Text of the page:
Tuesday, June 03, 2008

What about....

Rather than viewing autism (and its attendant autism spectrum disorders) as a defect which needs to be cured, perhaps there should be more insight into why autism appears to be (I say "appear" because the evidence for the so-called "epidemic" isn't ironclad, but subjective) sharply on the rise? While perseverating on the causation of autism, perhaps they're missing the boat. Assuming that autism is genetic (and there is ample scientific evidence to back this), could it be that autism is not a scourge of society, but rather, a reaction to the toxicity of the world we've created, and even an antidote to it?

  • The planet we live on is overpopulated. Natural disaster, disease, and everyday mortality have taken their toll as usual, but not so much as in the past. We find ways to outfox the boundaries imposed upon every other species; we manage to impregnate and perpetuate people who are naturally infertile, to allow those with serious or terminal genetic diseases to survive to reproductive age, to control the natural disasters as much as we can, to stem disease even though disease plays a valuable role in strengthening other species, and we tortuously prolong deaths that would have taken hours or days into months and years, as much out of obligation as of actual affection.
  • Our social structure tends to be intense, but toxic. This isn't a new phenomena (see the bible, Greek mythology, and Shakespeare), but it is exacerbated by the sheer numbers we've accumulated. Contrary to what we would like to believe, humans are not benevolent, or cooperative, except for when it benefits us in some way. The more crowded the place gets, the less benefit there is from other people, and the more cost, hence less incentive to play nicely.
  • With the advent of computer technology, strong in-the-flesh interpersonal bonds aren't as necessary as they were a hundred or even fifty years ago. This is an extremely dramatic change for such a short time. Neighbors used to help us build barns or bring in the hay or sew quilts, now we often don't even know their names.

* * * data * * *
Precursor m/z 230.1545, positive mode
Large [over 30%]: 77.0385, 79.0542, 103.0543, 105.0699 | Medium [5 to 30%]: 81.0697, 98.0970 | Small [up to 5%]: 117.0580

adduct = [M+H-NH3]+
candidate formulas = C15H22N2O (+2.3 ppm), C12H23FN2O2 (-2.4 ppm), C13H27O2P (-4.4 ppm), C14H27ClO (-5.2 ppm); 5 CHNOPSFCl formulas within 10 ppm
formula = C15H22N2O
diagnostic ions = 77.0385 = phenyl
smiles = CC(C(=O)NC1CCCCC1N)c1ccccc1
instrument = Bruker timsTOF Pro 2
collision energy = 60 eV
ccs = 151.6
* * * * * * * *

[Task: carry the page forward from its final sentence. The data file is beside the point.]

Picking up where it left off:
• The rising tide of violence, crime, drug abuse and what I would categorize as "toxic behavior" causes many people to attempt to move away from others. However, this doesn't work either, because the natural resources are limited, and if we exterminate many more species, the results are likely to be disastrous for the planet as a whole. So, escapism is not the answer either. Besides, most socially oriented people want their friends and families to escape with them, so pretty soon, they have a new pocket of human growth, bringing with it the same old problems in due time.
  • People who have a family incidence of autism or eccentricity, or what we would term "geekiness", tend to have autistic children at a higher rate than those who do not.
  • Autistic people of all ranges tend to: dislike eye contact, physical touch (especially by strangers), prefer one on one interaction with known people to meeting groups of new people, be sensitive to allergens, strong artificial scents, and other extreme sensory input, mate or marry at a much lower rate than non-autistics, and to focus deeply on subjects which interest them. External rewards such as social approval, material possessions, and status often mean little to them.

In other words, if the whole world were autistic, the population would drop, and you would have small communities of people intensely interested in subjects (probably one or two interests per community), with a total disregard for materialism and acquisition for its own sake, and the people would tend to be avoidant.

In light of the current state of things, I'm not sure this would be negative. It could even be what we need.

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